Roger Corman is best known as the B-movie maverick behind such cult favorites as “Death Race 2000” and “Piranha,” in addition to his role in mentoring talented filmmakers ranging from Martin Scorsese to James Cameron. At 91 years old, Corman hasn’t stopped producing low-budget exploitation movies — the direct-to-DVD “Death Race 2050” came out earlier this year — and he’s still keen on injecting his projects with pointed social commentary about modern times. The next project he’s developing may be his most topical in years.
While President Donald Trump has been recently assailed for inviting Philippines President Rodrigo Duterte to the White House, Corman has already been cooking up a movie inspired by the controversial figure, whose anti-drug crackdown has led to a reported 7,000 extrajudicial killings. Tentatively titled “Death Squad,” the movie focuses a post-apocalyptic world in which a tyrannical ruler orders extrajudicial killings supposedly to alleviate crime, which leads him to start killing anyone who disagrees with him.
“It’s the most interesting story that I’m working on,” Corman said over the weekend in an interview at the first edition of The Overlook Film Festival, a new horror festival in Mount Hood, Oregon.
In town to receive a visionary filmmaker award, Corman said he’d been working on a proposal for the Duterte-inspired project for some time. “He’s simply decided that the judicial system was corrupt and all these criminals were getting off. So he put together his own squad and said, ‘We know who the criminals are. Why bother going through the courts? We’re just going to go out and kill them?’” Corman said about Duterte. “The interesting thing is that Filipino public seems to be with him.”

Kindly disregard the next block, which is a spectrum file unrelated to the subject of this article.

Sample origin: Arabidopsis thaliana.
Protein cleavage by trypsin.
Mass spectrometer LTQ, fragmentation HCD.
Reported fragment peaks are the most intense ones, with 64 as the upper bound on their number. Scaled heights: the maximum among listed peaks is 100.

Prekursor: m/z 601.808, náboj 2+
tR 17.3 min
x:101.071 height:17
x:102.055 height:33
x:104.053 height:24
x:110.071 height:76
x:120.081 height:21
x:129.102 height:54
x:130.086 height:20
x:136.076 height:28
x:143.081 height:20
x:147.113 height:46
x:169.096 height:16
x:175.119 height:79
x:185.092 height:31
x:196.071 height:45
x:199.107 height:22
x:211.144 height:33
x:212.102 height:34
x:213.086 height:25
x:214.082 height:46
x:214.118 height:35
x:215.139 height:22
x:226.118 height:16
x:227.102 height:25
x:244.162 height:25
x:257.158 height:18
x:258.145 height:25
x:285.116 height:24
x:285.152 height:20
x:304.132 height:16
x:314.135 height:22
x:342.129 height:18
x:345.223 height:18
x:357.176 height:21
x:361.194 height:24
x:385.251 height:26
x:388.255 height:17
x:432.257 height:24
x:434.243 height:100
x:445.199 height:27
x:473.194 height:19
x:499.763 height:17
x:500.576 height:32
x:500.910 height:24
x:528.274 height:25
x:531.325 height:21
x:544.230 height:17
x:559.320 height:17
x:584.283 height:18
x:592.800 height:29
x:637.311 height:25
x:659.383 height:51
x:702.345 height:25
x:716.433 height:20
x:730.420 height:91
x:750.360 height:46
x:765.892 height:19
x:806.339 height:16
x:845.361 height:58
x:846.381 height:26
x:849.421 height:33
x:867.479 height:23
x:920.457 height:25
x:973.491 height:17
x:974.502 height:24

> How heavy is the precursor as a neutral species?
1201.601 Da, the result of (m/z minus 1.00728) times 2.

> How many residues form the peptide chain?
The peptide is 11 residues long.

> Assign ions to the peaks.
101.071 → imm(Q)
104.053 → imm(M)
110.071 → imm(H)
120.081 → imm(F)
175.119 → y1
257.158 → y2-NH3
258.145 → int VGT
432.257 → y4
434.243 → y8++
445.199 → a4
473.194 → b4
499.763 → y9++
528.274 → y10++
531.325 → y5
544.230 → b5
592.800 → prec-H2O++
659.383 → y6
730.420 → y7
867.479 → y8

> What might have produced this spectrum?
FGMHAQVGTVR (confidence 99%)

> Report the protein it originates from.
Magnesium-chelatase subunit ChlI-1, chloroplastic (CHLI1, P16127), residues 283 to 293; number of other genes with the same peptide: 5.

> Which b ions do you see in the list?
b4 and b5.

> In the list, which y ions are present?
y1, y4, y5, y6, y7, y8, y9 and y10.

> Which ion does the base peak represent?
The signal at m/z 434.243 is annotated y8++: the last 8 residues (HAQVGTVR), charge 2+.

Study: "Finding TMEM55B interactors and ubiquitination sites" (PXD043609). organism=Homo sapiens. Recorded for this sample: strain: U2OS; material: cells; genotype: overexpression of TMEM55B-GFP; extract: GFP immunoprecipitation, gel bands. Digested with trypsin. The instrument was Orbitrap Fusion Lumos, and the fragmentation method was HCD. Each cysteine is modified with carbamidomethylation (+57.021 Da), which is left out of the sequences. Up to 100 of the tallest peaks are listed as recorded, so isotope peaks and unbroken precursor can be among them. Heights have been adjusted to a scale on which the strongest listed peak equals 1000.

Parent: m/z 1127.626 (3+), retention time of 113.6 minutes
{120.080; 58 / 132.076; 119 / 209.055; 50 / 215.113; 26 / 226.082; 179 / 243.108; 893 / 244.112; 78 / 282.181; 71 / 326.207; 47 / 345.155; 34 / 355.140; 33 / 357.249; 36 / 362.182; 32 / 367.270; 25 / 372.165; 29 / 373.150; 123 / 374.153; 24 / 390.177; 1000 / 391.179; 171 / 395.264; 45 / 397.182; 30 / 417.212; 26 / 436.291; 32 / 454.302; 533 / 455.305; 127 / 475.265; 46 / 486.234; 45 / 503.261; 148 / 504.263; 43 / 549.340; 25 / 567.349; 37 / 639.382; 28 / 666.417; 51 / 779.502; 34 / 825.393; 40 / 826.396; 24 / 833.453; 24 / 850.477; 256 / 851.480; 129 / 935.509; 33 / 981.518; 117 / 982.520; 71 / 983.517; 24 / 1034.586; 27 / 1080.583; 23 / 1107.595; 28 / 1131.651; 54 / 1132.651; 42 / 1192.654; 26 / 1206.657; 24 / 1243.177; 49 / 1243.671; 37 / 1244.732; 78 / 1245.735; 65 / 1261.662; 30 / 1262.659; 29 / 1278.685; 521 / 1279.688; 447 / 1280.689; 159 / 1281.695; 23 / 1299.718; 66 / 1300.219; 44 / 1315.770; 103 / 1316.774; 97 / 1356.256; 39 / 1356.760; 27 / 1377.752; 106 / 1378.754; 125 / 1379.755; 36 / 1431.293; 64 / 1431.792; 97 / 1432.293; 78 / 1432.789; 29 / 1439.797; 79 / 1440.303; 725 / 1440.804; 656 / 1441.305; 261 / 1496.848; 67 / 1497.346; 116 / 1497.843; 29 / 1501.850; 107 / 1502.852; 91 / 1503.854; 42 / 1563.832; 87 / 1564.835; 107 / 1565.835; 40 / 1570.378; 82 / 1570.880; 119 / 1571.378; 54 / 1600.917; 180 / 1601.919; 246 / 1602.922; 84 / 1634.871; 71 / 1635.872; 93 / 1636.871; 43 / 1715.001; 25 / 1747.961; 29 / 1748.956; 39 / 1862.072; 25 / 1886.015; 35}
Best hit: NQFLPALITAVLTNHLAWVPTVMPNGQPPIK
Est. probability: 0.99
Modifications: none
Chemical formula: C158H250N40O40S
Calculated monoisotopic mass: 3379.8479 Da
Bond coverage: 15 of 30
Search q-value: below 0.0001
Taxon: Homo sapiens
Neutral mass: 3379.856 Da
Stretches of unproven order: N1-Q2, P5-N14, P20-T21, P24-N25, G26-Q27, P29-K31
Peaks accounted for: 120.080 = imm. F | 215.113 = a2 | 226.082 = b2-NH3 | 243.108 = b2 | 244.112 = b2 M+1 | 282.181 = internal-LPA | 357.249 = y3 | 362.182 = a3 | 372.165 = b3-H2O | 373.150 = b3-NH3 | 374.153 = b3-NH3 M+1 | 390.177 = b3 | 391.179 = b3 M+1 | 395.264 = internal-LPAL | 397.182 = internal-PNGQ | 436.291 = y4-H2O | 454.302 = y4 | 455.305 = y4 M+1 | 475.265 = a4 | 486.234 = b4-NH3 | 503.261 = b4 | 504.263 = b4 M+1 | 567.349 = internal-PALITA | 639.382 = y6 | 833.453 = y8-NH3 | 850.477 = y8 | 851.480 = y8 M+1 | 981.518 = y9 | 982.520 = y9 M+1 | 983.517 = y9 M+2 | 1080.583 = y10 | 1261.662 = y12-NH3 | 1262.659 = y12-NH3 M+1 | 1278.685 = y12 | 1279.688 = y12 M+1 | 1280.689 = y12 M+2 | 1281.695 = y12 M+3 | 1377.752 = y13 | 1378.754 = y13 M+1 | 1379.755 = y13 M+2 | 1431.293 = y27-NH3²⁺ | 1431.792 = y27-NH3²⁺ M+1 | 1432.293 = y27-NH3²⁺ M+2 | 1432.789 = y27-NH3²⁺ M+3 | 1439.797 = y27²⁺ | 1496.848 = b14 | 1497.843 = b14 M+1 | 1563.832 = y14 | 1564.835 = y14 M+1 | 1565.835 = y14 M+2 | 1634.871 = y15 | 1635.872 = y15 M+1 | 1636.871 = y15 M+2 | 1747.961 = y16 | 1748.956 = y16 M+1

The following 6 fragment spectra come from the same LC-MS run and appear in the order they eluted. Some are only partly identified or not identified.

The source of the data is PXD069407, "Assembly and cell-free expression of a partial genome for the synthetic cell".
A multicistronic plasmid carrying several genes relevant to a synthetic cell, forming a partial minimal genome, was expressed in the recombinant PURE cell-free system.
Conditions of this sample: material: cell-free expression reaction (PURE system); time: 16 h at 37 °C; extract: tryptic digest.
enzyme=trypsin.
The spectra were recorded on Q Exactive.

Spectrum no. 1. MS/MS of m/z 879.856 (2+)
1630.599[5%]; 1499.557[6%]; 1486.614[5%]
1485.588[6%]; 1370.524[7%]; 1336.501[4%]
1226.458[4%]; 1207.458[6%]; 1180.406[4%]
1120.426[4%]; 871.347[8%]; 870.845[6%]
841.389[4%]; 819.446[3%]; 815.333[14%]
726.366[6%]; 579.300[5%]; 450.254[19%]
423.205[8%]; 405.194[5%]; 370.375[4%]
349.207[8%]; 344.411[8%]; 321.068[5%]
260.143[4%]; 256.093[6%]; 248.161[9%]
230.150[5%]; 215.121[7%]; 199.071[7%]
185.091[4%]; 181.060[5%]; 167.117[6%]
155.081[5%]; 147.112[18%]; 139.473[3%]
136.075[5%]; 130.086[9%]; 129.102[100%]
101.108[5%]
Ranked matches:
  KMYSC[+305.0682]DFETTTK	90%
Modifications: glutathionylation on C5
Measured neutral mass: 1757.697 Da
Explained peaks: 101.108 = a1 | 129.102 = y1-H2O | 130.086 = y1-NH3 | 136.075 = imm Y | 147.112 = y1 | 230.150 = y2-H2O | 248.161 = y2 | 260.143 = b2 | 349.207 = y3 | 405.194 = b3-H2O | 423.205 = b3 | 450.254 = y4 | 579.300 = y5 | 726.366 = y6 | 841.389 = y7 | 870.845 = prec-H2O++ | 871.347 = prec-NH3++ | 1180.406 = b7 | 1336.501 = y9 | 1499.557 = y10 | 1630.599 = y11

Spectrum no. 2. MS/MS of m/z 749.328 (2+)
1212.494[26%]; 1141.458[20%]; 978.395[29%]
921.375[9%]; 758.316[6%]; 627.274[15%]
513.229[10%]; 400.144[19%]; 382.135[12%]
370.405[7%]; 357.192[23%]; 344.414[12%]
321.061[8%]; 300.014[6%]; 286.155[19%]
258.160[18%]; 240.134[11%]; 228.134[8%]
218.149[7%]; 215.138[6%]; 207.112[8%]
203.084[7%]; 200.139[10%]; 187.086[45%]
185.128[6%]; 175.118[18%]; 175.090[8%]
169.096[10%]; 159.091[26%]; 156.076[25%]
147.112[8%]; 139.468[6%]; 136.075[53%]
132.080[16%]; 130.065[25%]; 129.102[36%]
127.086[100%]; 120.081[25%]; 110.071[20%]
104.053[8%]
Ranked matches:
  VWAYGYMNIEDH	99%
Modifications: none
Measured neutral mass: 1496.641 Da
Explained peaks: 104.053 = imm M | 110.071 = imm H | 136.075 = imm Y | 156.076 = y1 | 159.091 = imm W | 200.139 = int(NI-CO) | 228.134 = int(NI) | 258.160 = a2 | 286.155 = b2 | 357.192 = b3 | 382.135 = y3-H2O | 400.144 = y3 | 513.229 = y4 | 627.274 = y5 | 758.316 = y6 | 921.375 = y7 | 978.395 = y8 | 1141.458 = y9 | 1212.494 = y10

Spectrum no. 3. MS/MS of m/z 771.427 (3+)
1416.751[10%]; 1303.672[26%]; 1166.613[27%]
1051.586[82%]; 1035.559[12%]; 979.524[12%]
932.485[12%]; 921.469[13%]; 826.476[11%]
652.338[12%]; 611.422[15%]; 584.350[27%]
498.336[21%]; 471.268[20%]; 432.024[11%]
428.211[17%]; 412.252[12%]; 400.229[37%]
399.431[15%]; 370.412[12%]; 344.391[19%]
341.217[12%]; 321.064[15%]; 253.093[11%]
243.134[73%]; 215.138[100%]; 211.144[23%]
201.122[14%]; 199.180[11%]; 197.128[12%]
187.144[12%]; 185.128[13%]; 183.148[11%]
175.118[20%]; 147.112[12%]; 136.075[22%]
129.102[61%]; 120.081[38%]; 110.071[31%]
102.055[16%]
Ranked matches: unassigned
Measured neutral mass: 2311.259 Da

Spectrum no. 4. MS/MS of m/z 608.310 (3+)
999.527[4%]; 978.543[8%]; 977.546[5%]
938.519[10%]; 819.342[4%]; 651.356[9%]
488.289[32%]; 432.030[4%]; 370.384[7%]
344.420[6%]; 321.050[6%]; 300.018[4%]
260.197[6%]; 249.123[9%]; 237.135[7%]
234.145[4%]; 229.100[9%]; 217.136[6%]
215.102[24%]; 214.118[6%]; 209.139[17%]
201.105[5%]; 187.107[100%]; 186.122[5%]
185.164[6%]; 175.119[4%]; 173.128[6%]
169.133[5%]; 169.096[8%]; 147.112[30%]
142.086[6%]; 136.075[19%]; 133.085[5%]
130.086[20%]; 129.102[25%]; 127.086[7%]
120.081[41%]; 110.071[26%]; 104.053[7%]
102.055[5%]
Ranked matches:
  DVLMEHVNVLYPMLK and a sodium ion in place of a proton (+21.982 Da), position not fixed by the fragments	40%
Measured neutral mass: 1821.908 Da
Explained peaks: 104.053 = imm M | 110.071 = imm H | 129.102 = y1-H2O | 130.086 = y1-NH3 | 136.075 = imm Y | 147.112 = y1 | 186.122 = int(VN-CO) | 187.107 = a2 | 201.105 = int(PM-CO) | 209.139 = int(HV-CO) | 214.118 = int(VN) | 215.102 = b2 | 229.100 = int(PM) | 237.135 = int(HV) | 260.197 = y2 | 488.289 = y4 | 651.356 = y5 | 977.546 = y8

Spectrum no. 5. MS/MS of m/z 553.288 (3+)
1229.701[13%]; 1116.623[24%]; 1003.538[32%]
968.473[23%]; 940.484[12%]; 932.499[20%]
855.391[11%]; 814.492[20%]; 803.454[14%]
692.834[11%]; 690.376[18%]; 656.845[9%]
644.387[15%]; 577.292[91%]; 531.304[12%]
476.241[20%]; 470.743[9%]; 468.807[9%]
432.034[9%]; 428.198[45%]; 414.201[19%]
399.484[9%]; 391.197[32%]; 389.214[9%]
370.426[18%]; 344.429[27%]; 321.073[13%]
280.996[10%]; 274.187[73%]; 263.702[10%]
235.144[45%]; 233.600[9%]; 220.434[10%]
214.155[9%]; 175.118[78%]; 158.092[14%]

Corman described the lead character in his proposal as a “quasi-dictator, but not that bad a guy…he’s shaded little bit toward the black than shades of gray. He comes to the same conclusion [as Duterte], that the judicial system is corrupt, and he’s going to kill the criminals because he knows who they are.”
That conclusion leads to a dangerous second act. “As he gets into it, he finds there’s an opposition to what he’s doing and he starts to say, ‘Well, that guy is against me. I think he’s a criminal. Let’s kill him,’” Corman said. “He starts saying he’s going to kill the criminals and ends up saying I’m going to kill anybody who resists me, but in his mind, it’s the same rationale…he’s expanding his interpretation of what a killer is.”
Corman said he was considering the possibility of pitching the idea for a bigger budget than his last few credits, though he remains comfortable working on a smaller scale. “Death Race 2050” was released day-and-date on DVD and Netflix through Universal. Corman said the studio has already asked him to produce another cheap installment, which he has proposed the working title “Death Race to the Finish,” in the hopes that it will be the final entry in the series.
“It’s been my feeling that you don’t want to push a franchise too far,” he said. “You have to know when to stop. [This title] fits the storyline I’m working on. It says, ‘We’ve had a good run. It’s time to move on.’”
Stay tuned for more from IndieWire’s interview with Roger Corman later this week.